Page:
Developing character, dropping pettiness, recording our dreams, imprinting beliefs… life is full, varied and filled with possibilities. We train daily because we know the value of training, since we see and feel its results in our life. But always we are vigilant, on the watch for our mind to try tricking us. We can never let down our guard, and so we journal to always have a clear understanding of where we are and what is happening in our life. This way we do not have to rely on our mind to tell us these things. The journal is an indispensable tool, as it keeps the agreements between our mind and ourselves honest. Without it we are sure to fall into the trap of not training. Mind power can easily slip into a concept or philosophy, rather than a daily practice, and this we must guard against. Keeping a journal daily lets us keep track of ourselves. It tells us whether we are doing our exercises or not, and it is a place to record our insights, dreams and inner journey. Each week we list the exercises we intend to do for that week. We are very clear, writing down [...]

Understanding Fear

In our busy and complicated lives, our mind must deal with numerous details as we plan and orchestrate our lives. Our mind can shift effortlessly from present reality to past incidents or future possibilities within seconds. When considering our future, whether that future is one hour or ten years away, the mind can creatively project us into any situation it chooses, and often it does. If we are generally a positive person, most of these projections will be of a positive nature. Likewise if we are generally a negative person, most of our projections will be negative. Understanding how our mind works helps us understand ourselves and our present situation, which brings me to the topic of fear. How do we deal with fear when it happens to us? Fear is the result of our mind becoming fixated on images of an undesirable situation we “fear” will happen to us in the future. The effects of this fear are very real, and they have their consequences. It is not just an unpleasant experience to be ignored or accepted stoically. Fear is a very powerful force that those who are unaware of Mind Power often use against themselves. Even those of [...]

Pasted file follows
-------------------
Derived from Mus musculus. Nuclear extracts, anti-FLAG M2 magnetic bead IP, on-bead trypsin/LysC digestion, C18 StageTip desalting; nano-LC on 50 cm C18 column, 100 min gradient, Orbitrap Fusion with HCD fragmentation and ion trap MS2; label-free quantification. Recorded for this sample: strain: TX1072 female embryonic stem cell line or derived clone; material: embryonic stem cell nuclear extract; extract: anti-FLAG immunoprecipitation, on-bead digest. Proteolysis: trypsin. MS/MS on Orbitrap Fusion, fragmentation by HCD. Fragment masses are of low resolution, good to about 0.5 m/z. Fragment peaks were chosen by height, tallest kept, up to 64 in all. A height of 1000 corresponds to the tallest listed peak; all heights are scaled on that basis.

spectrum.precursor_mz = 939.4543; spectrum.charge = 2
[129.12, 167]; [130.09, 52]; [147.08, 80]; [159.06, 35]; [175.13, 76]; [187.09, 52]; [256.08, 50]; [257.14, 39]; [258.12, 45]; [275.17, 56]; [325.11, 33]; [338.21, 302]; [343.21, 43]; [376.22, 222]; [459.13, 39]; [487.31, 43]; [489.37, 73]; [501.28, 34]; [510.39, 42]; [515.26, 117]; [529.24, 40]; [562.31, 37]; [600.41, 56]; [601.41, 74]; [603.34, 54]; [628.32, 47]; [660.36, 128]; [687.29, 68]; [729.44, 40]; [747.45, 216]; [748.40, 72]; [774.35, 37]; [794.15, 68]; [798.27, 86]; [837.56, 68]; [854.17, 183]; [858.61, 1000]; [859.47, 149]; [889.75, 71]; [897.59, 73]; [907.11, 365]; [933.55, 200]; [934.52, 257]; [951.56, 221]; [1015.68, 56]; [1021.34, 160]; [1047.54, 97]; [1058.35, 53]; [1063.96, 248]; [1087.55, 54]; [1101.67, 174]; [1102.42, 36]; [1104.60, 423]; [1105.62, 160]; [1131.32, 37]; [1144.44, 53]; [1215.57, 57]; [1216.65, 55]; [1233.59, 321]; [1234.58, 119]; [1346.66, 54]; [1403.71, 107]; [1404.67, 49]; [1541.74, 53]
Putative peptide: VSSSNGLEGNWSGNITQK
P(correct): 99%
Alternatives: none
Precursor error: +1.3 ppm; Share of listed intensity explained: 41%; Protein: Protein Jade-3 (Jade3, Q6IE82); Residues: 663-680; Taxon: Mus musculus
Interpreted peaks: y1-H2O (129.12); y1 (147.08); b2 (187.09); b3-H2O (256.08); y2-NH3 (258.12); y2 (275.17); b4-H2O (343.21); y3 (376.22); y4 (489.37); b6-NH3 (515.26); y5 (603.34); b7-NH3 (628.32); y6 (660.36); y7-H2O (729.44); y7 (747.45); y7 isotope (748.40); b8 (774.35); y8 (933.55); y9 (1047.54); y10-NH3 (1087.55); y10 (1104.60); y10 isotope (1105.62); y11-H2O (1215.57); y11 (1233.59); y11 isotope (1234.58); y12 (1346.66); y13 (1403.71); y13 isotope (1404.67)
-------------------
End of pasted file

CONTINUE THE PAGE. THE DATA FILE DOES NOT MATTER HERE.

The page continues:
Changing Beliefs

"One of the greatest discoveries a man makes, one of his greatest surprises, is to find he can do what he was afraid he couldn't do." -Henry Ford The following is an excerpt from Money, Success and You, a book by John Kehoe. Beliefs are as necessary to us as our physical organs. We cannot exist without them. We need them as parameters to interpret what is happening in our life. One could never be without beliefs, nor would you want to be. What you do want, however, is to consciously decide the beliefs you want working for you. To choose the lens you will view the world through. And here your choices are unlimited. You are not at the mercy of your past experiences, unless you believe that you are. With this new system you are free to break away from any past conditioning or limited circumstances by simply changing your thoughts and beliefs. When you change these you change everything. The future that you will encounter in your life is not preordained, nor does it happen arbitrarily. As you have seen in the previous chapter, your reality is forever being moulded and created from your thoughts and beliefs. [...]